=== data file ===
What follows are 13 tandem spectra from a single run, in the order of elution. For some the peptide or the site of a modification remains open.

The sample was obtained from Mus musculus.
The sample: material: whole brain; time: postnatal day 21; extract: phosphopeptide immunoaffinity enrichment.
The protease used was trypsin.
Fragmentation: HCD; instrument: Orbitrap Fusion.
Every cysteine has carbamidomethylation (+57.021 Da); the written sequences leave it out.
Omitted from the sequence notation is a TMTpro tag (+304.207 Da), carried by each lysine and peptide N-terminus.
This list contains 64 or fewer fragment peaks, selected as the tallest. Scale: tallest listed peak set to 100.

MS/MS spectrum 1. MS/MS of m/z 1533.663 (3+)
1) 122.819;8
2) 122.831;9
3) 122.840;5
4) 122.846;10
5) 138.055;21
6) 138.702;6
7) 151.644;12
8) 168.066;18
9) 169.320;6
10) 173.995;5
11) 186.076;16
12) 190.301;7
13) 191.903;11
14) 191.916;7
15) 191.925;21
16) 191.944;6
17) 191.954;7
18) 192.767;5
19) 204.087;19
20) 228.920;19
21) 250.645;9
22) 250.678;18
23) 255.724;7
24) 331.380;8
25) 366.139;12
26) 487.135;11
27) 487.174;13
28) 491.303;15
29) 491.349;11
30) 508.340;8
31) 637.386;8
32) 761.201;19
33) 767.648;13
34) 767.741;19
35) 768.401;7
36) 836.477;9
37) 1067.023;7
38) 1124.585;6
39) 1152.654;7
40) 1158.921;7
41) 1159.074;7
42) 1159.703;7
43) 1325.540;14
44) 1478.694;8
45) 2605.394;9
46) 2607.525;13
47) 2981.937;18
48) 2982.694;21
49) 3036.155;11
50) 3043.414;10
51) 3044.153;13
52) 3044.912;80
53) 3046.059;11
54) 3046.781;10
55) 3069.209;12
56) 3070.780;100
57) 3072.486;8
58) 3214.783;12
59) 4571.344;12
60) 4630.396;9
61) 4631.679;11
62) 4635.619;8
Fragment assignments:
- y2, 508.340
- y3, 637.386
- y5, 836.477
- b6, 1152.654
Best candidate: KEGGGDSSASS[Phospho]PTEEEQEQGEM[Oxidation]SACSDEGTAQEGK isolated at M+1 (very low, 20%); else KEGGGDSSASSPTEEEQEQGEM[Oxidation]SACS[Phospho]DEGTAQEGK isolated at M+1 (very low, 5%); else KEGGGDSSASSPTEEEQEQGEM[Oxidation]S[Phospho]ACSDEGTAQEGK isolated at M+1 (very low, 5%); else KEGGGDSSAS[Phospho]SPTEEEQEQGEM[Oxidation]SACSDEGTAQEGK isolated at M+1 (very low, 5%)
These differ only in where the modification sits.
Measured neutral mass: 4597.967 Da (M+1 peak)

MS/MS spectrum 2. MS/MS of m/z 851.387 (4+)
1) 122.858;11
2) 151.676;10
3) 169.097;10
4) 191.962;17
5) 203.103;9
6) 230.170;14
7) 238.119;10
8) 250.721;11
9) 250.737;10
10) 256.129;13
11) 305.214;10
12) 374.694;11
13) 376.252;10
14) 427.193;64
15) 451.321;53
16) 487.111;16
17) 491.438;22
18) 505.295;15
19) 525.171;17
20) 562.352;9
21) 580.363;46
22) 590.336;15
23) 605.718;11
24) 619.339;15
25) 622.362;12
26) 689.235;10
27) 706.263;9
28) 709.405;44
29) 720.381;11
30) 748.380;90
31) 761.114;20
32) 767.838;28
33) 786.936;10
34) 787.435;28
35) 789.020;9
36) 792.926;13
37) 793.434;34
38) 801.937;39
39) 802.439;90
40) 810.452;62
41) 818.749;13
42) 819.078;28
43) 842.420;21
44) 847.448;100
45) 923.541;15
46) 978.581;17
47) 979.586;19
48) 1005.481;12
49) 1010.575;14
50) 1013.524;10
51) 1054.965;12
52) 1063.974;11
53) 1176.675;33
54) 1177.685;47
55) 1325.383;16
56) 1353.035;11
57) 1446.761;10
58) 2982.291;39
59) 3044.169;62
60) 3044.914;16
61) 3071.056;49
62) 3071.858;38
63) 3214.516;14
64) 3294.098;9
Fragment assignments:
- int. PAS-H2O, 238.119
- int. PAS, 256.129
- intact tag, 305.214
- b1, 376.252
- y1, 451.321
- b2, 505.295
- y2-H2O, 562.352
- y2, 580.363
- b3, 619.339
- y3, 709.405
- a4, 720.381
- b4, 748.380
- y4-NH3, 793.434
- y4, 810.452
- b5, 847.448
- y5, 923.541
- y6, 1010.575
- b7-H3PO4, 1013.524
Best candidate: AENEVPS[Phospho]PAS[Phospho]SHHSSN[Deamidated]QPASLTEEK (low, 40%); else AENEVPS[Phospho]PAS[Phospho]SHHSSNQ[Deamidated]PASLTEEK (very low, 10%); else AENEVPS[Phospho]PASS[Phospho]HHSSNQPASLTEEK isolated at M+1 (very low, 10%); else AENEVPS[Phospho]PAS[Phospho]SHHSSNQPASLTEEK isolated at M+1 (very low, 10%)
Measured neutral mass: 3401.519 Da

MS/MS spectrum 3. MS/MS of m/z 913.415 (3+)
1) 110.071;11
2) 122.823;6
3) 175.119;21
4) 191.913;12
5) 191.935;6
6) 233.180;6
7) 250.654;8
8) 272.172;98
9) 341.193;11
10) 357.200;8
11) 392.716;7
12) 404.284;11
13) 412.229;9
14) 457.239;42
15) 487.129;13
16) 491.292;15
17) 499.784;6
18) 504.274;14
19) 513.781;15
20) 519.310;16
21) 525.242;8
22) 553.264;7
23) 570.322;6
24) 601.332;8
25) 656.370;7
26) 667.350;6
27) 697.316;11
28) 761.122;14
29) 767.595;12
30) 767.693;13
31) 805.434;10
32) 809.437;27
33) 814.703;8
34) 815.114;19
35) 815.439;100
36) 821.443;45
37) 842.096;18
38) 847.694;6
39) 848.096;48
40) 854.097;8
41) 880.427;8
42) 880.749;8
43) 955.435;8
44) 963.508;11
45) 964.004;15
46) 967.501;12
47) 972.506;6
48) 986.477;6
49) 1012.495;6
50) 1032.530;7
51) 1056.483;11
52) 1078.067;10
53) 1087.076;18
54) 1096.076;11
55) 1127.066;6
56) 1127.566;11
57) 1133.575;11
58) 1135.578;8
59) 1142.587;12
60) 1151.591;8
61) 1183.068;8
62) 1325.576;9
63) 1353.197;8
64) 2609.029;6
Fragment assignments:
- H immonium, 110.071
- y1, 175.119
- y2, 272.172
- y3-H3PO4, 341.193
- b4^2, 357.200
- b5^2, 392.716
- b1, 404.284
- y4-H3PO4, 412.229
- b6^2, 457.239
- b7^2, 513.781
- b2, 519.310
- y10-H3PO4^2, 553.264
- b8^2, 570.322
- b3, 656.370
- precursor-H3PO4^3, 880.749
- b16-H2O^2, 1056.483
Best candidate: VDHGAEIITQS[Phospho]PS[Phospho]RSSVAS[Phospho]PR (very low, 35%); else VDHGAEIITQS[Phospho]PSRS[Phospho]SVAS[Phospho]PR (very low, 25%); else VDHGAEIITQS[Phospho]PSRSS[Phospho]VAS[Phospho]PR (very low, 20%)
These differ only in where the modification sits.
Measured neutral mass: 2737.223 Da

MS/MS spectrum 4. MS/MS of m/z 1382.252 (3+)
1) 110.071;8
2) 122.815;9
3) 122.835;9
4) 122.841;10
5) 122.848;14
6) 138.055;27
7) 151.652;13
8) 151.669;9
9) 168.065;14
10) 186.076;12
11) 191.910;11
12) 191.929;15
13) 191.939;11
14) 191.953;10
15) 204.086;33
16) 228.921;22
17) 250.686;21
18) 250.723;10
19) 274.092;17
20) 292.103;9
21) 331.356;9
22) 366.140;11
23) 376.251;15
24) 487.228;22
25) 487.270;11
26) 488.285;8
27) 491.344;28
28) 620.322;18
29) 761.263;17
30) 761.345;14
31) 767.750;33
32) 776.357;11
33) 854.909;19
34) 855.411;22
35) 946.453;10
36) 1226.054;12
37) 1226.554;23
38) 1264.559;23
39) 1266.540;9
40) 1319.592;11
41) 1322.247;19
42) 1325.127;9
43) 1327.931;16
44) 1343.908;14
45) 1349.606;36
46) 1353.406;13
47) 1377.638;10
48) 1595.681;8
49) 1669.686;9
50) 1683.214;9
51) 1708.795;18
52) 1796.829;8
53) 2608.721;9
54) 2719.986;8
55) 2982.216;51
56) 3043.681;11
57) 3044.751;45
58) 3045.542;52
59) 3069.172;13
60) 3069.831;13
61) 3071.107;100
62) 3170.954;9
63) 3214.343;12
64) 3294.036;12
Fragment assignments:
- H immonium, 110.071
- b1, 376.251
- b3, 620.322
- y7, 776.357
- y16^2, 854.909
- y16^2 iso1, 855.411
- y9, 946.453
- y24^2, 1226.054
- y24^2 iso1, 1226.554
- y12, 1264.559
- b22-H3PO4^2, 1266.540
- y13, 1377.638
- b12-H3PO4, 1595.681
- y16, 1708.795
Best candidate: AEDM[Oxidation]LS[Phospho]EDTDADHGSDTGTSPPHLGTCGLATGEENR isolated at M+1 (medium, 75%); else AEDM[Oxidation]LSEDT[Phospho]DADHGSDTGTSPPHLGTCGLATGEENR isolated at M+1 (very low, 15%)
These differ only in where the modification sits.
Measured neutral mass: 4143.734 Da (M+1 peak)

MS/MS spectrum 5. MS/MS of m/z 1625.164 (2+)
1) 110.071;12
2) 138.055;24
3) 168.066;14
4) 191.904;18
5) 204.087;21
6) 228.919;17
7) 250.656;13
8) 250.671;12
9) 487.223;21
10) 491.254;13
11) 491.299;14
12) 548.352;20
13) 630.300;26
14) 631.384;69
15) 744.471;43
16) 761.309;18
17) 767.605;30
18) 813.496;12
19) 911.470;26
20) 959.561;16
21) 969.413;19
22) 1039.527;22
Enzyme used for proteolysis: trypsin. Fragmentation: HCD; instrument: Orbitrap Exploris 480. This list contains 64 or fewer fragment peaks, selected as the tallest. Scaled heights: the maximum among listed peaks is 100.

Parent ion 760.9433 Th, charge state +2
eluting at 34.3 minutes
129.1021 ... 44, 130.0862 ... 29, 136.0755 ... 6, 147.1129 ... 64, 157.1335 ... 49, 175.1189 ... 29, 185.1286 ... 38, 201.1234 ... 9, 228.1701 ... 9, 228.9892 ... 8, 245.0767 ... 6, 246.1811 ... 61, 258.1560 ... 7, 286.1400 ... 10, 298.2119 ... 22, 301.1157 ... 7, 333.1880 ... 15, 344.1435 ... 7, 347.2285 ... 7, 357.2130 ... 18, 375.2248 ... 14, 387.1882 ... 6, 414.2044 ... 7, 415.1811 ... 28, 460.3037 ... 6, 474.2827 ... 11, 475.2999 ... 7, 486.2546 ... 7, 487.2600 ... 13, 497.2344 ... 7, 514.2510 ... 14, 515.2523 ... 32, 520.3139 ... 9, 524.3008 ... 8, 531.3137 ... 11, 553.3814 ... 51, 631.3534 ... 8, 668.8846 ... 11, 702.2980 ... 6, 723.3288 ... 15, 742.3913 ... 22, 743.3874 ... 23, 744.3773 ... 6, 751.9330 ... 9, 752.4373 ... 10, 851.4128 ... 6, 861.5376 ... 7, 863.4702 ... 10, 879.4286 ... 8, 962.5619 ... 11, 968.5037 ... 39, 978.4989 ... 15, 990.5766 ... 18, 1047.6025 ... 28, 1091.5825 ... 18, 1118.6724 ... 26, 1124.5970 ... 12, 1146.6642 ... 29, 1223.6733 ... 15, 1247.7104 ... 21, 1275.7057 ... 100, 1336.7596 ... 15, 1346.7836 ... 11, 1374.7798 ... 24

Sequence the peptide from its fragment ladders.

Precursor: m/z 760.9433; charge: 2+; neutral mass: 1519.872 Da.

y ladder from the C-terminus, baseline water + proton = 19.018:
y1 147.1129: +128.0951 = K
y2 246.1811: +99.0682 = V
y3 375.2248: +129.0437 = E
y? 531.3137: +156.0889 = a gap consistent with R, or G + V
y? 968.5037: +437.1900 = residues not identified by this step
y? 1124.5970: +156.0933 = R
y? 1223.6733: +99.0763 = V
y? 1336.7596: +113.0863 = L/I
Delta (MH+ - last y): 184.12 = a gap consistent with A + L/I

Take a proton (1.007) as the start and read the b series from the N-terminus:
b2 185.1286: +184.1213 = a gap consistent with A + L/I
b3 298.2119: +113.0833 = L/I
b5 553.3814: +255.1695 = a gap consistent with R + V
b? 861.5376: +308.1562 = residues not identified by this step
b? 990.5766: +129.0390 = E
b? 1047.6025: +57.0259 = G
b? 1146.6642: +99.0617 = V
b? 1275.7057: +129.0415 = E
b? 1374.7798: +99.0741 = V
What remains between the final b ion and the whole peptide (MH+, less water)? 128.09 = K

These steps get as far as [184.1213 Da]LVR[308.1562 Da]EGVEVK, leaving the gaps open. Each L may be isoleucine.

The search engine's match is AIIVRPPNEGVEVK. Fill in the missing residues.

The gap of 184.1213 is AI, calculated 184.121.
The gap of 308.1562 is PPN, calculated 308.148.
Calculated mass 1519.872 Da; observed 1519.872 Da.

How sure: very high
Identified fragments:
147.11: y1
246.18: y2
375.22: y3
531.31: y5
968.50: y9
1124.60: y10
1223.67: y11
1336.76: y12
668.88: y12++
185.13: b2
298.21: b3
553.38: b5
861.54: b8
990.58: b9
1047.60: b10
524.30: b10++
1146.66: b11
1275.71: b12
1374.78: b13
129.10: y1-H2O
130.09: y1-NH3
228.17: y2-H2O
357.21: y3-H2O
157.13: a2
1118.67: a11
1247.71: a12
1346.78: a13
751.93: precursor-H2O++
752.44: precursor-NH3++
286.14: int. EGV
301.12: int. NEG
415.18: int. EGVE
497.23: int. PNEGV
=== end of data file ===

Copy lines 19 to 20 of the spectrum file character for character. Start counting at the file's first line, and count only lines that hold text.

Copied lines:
10) 173.995;5
11) 186.076;16